The low narrow drawing-room, enlarged by two quaint projecting windows, with lattices wide open on a July afternoon to the scent of monthly roses, the faint murmurs of the garden, and the occasional rare sound of hoofs and wheels seeming to clarify the succeeding silence, made rather a crowded lively scene, Rex and Anna being added to the usual group of six. Anna, always a favourite with her younger cousins, had much to tell of her new experience, and the acquaintances she had made in London; and when on her first visit she came alone, many questions were asked her about Gwendolen’s house in Grosvenor Square, what Gwendolen herself had said, and what any one else had said about Gwendolen. Had Anna been to see Gwendolen after she had known about the yacht? No:— an answer which left speculation free concerning everything connected with that interesting unknown vessel beyond the fact that Gwendolen had written just before she set out to say that Mr Grandcourt and she were going yachting in the Mediterranean, and again from Marseilles to say that she was sure to like the yachting, the cabins were very elegant, and she would probably not send another letter till she had written quite a long diary filled with dittos. Also, this movement of Mr and Mrs Grandcourt had been mentioned in “the newspaper;” so that altogether this new phase of Gwendolen’s exalted life made a striking part of the sisters’ romance, the book-devouring Isabel throwing in a Corsair or two to make an adventure that might end well.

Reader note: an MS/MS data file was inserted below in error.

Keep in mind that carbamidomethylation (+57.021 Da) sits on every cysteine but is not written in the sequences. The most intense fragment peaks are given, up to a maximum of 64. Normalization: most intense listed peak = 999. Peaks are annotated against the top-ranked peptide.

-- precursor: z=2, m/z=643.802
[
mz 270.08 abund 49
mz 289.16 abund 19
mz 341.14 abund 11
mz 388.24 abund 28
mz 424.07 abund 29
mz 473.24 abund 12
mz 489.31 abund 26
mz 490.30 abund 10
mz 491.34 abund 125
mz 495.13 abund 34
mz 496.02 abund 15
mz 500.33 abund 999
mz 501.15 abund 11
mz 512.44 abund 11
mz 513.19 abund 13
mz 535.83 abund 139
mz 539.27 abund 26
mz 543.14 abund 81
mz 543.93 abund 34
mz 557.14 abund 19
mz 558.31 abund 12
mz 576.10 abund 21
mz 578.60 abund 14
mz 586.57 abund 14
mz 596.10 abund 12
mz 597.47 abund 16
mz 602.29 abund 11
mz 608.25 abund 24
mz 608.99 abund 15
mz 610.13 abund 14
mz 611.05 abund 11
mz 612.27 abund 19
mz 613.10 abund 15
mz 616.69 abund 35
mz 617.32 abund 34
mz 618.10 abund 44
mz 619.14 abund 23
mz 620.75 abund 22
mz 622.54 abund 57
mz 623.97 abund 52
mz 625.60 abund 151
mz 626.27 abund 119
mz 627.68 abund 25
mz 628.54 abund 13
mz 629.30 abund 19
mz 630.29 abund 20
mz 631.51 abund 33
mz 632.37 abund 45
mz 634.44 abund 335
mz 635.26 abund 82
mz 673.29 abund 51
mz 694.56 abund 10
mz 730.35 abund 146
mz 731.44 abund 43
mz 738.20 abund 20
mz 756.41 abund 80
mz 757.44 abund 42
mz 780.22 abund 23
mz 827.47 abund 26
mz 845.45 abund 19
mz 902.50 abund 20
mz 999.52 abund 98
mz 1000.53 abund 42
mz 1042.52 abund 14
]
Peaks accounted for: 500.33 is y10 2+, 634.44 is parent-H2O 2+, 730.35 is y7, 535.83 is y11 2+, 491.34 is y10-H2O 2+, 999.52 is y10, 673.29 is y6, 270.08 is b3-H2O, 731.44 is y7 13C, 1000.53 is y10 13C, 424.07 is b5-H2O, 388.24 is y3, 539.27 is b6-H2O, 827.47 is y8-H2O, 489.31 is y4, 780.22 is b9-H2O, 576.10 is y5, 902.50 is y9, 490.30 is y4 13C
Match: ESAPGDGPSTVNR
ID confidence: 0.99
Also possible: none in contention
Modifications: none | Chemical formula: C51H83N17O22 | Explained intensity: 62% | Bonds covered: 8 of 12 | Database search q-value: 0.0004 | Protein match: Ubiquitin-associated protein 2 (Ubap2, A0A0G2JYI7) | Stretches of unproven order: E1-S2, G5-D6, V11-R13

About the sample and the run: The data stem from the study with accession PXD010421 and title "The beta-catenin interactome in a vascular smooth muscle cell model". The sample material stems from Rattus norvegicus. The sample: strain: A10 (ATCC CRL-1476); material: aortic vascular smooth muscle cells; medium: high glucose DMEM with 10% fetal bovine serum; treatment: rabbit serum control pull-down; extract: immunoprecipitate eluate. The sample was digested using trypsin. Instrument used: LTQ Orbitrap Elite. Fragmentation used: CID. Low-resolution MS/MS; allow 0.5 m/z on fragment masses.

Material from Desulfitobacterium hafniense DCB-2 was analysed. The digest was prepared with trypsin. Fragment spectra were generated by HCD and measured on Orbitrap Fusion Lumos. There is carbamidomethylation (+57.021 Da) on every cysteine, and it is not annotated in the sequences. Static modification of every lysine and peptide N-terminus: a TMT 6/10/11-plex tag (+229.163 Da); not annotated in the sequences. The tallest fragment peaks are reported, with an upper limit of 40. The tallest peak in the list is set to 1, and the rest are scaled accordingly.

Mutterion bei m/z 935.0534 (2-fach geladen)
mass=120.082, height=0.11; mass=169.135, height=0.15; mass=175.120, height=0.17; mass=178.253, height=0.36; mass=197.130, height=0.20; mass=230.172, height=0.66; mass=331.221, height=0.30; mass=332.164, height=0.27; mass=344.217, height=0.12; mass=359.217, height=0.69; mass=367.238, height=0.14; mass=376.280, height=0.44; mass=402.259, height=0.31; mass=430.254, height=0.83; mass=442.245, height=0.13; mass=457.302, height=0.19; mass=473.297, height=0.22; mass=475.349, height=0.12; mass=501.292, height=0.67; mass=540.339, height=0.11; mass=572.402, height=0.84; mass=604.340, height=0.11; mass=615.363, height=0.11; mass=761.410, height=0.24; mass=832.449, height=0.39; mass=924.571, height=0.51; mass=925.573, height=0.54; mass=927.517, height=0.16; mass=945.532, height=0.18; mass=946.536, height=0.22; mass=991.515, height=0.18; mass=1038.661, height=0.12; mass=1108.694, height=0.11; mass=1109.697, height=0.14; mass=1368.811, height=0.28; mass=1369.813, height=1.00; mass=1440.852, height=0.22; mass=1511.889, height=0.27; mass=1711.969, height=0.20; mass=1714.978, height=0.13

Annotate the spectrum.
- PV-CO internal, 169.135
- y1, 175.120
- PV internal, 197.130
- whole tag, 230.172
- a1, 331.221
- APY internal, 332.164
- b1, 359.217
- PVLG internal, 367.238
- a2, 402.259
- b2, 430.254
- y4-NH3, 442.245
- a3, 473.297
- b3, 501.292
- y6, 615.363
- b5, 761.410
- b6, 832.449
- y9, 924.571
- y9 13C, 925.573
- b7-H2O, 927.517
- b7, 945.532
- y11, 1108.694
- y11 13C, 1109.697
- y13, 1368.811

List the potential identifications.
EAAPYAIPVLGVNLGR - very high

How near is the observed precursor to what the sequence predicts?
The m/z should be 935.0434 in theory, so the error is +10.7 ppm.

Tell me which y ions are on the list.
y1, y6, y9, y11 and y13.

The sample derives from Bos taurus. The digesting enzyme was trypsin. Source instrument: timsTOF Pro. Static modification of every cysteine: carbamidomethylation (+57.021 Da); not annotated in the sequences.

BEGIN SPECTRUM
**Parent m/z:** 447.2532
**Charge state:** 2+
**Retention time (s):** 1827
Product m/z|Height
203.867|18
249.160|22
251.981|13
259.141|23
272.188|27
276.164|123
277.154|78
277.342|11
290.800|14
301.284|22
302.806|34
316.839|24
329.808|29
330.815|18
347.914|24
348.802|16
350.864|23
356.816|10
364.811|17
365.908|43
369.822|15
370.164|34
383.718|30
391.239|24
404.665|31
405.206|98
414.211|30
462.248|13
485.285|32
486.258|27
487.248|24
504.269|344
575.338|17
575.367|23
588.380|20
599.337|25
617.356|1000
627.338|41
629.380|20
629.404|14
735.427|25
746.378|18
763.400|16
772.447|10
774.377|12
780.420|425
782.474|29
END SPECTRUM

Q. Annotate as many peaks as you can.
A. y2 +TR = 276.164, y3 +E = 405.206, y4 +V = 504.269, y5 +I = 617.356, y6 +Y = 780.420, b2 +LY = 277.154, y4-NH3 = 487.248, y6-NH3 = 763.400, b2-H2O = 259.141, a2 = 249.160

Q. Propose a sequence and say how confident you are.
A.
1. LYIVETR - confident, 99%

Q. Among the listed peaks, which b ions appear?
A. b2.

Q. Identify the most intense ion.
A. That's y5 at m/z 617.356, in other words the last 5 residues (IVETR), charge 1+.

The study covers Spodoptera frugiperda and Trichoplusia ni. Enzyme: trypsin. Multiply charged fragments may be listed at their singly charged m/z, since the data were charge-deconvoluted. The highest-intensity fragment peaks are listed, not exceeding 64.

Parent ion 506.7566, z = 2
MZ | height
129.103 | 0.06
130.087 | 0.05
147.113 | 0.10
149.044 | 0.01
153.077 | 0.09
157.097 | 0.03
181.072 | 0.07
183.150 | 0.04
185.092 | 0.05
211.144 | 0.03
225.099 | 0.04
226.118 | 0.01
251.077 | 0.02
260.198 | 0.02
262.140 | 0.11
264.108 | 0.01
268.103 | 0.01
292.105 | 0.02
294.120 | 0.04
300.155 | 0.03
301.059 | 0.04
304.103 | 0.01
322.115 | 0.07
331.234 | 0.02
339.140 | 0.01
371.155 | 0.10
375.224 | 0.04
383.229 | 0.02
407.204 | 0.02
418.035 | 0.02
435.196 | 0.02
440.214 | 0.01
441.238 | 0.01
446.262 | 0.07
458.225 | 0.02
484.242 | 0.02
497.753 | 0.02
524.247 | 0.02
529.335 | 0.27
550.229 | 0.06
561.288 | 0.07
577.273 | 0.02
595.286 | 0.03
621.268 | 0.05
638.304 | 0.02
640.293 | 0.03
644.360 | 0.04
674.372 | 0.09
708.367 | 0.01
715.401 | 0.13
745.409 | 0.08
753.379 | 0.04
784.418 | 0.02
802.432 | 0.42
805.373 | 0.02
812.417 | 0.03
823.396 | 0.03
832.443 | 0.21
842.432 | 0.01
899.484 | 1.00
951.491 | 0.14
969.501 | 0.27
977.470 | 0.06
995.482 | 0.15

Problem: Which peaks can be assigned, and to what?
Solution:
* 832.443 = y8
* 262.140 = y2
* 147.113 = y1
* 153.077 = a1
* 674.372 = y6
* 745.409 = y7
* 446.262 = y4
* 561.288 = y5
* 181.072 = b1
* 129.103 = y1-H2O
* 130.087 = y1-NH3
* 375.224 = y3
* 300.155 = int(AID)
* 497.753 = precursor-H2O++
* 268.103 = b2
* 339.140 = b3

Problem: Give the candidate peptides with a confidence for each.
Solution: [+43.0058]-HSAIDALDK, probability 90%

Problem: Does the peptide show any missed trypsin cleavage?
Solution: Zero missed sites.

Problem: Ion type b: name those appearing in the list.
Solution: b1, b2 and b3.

But when Rex was present, the girls, according to instructions, never started this fascinating topic; and to-day there had only been animated descriptions of the Meyricks and their extraordinary Jewish friends, which caused some astonished questioning from minds to which the idea of live Jews, out of a book, suggested a difference deep enough to be almost zoological, as of a strange race in Pliny’s Natural History that might sleep under the shade of its own ears. Bertha could not imagine what Jews believed now; and had a dim idea that they rejected the Old Testament since it proved the New; Miss Merry thought that Mirah and her brother could “never have been properly argued with,” and the amiable Alice did not mind what the Jews believed, she was sure she “couldn’t bear them.” Mrs Davilow corrected her by saying that the great Jewish families who were in society were quite what they ought to be both in London and Paris, but admitted that the commoner unconverted Jews were objectionable; and Isabel asked whether Mirah talked just as they did, or whether you might be with her and not find out that she was a Jewess.